In this arrangement, the raw water is supplied via the raw water supply pipe 211 into the upper portion of the buffer chamber 240 and the demineralized water is supplied from the lower portion of the buffer chamber 240 into the demineralized water supply pipe 212. The operation of the pump 263 is effective to cause circulation of the Water from the lower portion of the treatment chamber 225 to the exterior and thence into the upper portion of the treatment chamber 235; whereby the water passes through the anion exchange resin bed 261 and thence through the perforations in the plate 322 into the upper portion of the buffer tank 240. The water ows in a sinuous path through the butter tank 240 as established by the baffles 24-1 and thence through the perforations in the plate 321 into the upper portion of the treatment chamber 225and thence through the cation exchange resin bed 251, to complete the circuit back to the pump 263. The supply of anolyte to the respective anolyte chambers 227 and 237 is governed by the associated valve 284; while the supply of catholyte to the common catholyte chamber 223 is governed by the associated valve 289. The relatively low voltage D.-C. is supplied from the bridge 306 to the anode 226 that is operatively associated with the cation exchange resin bed 251 and the relatively high voltage D.-C. is supplied from the bridge 306 to the anode 236 that is operatively associated with the anion exchange resin bed 261.

The operation of the system 200' of Fig. 2 is substantially identical to that of the system of Fig. l, as previously described, and it will be understood that the regeneration of the cation exchange resin bed 251 is under the control of the voltage applied to the anode 226, while the regeneration of the ion exchange resin bed 261 is under the control of the voltage applied to the anode 236.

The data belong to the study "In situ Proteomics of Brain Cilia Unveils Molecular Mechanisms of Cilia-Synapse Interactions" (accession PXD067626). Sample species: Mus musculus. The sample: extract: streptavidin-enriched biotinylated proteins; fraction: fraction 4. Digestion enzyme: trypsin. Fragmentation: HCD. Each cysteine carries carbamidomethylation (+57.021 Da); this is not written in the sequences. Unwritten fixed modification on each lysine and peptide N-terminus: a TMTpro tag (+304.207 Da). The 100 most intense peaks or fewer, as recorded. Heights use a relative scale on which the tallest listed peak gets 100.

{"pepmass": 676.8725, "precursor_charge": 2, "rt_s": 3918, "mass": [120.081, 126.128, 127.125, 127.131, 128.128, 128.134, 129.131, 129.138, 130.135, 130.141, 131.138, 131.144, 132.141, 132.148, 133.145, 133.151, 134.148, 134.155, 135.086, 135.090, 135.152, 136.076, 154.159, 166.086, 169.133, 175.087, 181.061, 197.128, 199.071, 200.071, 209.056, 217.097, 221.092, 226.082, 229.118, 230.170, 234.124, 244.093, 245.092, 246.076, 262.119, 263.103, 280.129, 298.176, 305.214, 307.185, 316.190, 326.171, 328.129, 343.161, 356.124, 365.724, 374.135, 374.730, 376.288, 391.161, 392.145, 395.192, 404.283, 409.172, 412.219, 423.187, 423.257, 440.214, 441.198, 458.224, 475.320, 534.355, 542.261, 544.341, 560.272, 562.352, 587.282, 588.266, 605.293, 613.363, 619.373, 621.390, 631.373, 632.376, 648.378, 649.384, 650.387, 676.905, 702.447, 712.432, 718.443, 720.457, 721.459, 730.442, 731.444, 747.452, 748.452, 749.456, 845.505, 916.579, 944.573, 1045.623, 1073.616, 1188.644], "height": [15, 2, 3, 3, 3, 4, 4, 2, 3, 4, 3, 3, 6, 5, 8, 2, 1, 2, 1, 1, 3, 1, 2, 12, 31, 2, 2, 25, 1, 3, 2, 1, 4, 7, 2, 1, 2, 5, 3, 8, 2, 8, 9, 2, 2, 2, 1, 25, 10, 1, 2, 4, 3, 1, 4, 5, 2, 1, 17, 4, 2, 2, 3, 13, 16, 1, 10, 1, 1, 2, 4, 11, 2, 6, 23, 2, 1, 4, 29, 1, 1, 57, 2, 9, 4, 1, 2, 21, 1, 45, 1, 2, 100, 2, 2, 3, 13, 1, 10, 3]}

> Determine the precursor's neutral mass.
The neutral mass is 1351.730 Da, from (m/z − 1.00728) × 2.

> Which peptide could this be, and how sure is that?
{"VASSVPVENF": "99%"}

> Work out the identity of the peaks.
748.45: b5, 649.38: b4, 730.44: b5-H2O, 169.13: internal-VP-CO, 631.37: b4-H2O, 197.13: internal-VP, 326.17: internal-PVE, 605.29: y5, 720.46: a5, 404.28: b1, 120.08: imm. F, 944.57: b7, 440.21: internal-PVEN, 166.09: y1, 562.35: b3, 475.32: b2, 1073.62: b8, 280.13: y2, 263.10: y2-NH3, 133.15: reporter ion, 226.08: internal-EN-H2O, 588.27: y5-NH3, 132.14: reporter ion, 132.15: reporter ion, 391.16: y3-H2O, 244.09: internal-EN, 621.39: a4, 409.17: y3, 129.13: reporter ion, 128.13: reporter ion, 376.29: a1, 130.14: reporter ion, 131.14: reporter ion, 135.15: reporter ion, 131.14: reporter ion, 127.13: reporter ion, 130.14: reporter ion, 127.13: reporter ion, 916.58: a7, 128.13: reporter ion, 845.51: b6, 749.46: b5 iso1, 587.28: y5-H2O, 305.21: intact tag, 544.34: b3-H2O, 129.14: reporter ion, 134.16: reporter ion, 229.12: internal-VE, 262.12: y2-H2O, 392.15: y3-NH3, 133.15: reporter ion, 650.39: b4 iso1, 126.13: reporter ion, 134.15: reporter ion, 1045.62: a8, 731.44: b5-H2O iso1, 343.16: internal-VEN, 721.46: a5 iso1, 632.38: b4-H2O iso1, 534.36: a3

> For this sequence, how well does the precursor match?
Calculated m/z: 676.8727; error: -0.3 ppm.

In this system, the conduits indicated by the reference numerals 257, 267, 270, 265 and 26S, or at least appropliate sections thereof, are formed of insulating material in order to minimize stray electric currents therebetween by virtue of the `fact that the anolyte in the anolyte chamber 227 is at a voltage with respect to ground potential that is essentially different and lower than that of the anolyte in the anolyte chamber- 237.

Referring now to Fig. 4, there is illustrated schematically the water circulating arrangement incorporated in the system 200 of Fig. 2. In the arrangement: it will be observed that the pump 263 is located in the connec-v tion between the lower outlet of the cation exchange bed 251 and the upper inlet of the anion exchange bed 261; the raw water supply pipe 211 communicates with the upper inlet of the buer tank 240, and the demineralized 11 water supply pipe 212 communicates with the lower outlet of the buffer tank 240.